Voluntarily Nonsuited Case Cannot Serve as Notice or Certificate of Good Faith for Later Filed Medical Malpractice Suit

The plaintiff sued the defendants for medical malpractice and the plaintiff later voluntarily dismissed the lawsuit. The legislature enacted two statutes, requiring plaintiffs filing medical malpractice claims to give named healthcare providers sixty days’ notice prior to filing the suit and to file with the complaint a certificate of good faith confirming that they have consulted with an expert who has provided a signed written statement that there is a good-faith basis to maintain the action.


After those two laws took effect, the plaintiff re-filed the medical malpractice action. The plaintiff did not give the named healthcare providers sixty days’ notice prior to filing the suit, nor did he file with the complaint a certificate of good faith. The defendants filed a motion to dismiss for failure to state a claim. The district court denied their motion. The defendants appealed. The court of appeals reversed the district court and remanded with instructions to dismiss. The plaintiff appealed.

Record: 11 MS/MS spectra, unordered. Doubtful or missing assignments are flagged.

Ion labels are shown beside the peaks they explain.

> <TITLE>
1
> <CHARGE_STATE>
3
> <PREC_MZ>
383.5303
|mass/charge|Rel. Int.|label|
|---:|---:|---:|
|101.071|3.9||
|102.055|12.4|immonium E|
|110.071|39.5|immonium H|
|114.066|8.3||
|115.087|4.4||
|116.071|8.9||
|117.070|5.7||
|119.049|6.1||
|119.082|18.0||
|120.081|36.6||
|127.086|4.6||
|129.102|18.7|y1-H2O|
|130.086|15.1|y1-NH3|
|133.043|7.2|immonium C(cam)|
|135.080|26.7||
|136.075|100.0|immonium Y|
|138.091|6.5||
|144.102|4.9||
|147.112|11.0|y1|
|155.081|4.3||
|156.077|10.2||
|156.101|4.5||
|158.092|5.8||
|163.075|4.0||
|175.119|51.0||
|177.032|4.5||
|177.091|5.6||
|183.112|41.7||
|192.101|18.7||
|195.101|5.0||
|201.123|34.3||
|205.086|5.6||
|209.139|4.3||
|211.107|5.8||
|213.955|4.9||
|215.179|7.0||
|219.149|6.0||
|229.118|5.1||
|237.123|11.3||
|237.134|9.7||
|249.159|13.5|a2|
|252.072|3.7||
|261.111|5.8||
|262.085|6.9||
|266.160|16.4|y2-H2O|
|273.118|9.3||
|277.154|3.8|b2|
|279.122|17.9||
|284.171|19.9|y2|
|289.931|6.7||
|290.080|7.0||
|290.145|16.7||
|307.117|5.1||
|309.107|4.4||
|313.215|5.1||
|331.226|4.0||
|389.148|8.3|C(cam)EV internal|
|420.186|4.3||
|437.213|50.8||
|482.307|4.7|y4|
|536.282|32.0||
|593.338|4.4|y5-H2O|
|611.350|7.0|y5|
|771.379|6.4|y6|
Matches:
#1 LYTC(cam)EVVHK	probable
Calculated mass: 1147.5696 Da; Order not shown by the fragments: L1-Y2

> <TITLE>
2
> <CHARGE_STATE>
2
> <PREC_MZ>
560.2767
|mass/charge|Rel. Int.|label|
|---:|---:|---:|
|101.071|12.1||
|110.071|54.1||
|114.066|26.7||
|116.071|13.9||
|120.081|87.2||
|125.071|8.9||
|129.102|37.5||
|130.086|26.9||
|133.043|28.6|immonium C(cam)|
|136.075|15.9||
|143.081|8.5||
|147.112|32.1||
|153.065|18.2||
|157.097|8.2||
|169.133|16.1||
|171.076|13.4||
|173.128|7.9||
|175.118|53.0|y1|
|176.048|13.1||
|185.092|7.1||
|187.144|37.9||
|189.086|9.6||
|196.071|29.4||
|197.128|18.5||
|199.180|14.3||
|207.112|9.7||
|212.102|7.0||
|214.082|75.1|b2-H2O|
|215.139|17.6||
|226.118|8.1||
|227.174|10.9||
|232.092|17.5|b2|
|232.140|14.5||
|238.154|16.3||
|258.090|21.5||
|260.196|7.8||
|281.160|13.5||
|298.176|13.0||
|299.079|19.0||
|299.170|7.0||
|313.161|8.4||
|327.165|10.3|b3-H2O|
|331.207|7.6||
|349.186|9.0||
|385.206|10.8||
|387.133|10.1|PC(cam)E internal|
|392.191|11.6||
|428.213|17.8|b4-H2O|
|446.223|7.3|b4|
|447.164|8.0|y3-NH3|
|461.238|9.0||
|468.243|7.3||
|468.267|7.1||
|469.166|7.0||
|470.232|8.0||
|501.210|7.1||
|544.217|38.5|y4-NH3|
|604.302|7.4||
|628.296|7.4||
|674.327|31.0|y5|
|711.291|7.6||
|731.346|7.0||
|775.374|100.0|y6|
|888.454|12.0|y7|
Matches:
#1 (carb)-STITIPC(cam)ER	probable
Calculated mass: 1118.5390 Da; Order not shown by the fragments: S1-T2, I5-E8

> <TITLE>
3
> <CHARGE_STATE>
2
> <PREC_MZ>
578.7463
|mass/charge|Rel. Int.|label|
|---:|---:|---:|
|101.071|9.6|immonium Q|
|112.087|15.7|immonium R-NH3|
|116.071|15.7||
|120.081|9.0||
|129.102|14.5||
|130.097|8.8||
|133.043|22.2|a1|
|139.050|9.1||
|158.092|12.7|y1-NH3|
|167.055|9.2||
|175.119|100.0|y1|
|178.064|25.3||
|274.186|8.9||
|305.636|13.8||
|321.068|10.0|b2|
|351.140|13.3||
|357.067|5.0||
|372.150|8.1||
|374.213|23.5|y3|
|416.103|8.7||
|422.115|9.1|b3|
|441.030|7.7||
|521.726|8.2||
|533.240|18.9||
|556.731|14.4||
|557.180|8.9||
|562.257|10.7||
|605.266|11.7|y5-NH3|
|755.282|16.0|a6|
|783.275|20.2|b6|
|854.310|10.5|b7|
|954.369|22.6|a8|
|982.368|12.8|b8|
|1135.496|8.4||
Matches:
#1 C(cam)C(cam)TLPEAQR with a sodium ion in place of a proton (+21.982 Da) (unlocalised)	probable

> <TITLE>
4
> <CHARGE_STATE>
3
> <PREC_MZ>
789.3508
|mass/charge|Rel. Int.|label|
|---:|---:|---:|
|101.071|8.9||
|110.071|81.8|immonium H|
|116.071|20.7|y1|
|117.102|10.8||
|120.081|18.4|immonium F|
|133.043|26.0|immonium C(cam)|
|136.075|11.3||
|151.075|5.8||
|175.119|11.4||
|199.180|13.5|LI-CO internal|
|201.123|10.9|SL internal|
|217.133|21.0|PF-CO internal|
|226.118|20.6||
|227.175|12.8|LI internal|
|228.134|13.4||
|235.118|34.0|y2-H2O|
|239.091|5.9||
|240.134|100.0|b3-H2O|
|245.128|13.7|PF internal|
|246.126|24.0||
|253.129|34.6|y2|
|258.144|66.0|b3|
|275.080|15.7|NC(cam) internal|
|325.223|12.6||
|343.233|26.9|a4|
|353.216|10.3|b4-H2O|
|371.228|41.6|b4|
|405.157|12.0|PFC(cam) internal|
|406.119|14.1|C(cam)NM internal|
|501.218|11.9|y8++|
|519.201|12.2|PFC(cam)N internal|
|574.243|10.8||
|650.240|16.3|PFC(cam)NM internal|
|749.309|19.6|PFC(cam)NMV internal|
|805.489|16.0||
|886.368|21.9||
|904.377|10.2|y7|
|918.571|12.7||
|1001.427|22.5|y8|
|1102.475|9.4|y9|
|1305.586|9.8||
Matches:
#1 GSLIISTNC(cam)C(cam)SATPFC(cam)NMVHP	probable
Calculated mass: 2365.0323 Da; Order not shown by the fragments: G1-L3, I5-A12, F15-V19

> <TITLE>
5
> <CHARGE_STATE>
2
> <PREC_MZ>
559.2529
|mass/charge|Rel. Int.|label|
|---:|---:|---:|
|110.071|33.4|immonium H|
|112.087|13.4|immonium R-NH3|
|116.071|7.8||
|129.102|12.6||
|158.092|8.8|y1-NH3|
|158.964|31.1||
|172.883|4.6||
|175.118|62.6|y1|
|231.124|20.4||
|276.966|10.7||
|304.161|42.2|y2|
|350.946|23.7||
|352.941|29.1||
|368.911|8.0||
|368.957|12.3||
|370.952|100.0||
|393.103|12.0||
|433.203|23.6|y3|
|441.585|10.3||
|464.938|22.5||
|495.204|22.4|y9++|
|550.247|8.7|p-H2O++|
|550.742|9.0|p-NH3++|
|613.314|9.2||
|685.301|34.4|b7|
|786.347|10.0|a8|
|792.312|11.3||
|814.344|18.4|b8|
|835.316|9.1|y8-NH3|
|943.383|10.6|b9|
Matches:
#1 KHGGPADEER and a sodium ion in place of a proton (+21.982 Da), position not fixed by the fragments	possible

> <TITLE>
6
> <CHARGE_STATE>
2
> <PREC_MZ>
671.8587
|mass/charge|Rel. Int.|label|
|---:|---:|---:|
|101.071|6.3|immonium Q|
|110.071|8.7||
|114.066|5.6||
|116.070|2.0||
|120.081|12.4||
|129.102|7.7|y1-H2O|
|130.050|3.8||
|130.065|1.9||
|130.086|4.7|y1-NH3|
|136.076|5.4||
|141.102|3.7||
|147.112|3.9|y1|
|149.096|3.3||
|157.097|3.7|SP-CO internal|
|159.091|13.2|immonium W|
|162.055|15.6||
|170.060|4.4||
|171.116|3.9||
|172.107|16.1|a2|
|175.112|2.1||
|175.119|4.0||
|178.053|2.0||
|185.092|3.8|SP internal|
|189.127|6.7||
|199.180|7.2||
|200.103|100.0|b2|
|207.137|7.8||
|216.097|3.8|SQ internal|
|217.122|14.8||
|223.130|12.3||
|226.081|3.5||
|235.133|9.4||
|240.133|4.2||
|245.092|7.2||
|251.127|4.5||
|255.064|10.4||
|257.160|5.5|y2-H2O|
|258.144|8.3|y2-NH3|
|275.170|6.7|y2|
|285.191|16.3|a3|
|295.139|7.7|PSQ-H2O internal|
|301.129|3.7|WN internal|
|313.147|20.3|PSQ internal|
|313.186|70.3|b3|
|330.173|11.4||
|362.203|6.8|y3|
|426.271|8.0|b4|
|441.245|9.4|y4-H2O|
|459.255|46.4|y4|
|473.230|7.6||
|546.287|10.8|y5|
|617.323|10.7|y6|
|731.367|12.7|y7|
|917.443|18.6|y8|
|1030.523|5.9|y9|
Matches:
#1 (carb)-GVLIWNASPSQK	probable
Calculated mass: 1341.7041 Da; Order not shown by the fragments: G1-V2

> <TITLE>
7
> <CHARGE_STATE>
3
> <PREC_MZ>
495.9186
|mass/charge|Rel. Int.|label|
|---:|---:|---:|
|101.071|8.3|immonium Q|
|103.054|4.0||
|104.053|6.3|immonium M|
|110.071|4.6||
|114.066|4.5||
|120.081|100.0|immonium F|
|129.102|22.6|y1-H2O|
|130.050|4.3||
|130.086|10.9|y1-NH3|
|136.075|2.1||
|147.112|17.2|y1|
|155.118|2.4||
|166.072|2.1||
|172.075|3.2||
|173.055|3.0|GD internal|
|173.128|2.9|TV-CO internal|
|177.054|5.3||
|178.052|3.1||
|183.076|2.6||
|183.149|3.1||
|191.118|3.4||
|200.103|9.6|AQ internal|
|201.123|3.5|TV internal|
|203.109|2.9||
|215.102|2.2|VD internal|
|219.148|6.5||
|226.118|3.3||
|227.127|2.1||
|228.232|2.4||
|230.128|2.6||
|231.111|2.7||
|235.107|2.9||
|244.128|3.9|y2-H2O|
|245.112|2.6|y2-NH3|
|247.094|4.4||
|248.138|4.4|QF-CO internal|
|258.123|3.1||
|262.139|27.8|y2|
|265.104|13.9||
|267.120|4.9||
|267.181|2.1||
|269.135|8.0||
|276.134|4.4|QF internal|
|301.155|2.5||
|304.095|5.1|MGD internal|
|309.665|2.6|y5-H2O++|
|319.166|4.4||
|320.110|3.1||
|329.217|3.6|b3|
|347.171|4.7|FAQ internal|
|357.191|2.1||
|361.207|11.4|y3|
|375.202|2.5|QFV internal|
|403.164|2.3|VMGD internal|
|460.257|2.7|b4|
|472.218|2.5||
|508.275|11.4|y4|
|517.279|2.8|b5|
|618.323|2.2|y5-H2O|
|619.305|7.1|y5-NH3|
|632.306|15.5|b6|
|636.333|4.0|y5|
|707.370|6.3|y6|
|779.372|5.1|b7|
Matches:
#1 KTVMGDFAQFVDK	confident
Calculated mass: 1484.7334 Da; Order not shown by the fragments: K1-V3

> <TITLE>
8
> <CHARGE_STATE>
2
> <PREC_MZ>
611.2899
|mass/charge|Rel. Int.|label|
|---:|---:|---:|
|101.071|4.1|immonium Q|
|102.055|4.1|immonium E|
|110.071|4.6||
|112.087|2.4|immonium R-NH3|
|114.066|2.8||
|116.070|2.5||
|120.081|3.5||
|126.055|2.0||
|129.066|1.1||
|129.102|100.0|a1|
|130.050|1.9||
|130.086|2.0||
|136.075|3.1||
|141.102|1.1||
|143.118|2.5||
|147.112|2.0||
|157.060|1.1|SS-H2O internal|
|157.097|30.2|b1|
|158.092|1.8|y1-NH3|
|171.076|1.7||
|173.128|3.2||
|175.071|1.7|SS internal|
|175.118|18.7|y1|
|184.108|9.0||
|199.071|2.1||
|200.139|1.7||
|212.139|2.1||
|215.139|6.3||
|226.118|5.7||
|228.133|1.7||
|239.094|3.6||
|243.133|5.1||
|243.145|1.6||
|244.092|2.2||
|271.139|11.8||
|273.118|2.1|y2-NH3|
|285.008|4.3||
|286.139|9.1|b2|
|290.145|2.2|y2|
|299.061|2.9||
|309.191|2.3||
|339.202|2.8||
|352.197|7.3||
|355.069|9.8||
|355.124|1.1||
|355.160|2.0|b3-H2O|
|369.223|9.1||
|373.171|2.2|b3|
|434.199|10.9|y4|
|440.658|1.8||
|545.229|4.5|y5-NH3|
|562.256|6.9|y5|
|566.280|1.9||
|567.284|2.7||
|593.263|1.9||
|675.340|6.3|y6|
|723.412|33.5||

The Supreme Court of Tennessee affirmed the court of appeals holding that the plaintiff’s complaint must be dismissed with prejudice because the patient failed to strictly comply with the mandatory statutory presuit notice and certificate of good faith requirements. The court rejected the plaintiff’s argument that he substantially complied with the statutes because the prior suit gave the defendants notice and the proceedings surrounding the prior suit involved expert disclosures. The court reasoned that the statutes contained the word “shall,” therefore their requirements were mandatory, not directory. Mandatory requirements cannot be satisfied by substantial compliance, only strict compliance.


Moreover, when the plaintiff voluntarily dismissed his earlier claim, that claim ceased to exist. It could not serve as notice with regard to a subsequent legal action. The evidence developed in the nonsuited claim could not form the basis of a subsequent legal action’s compliance with a filing requirement.


See: Myers v. AMISUB (SFH), Inc., 2012 WL 4712152 (Tenn., October 4, 2012) (not designated for publication).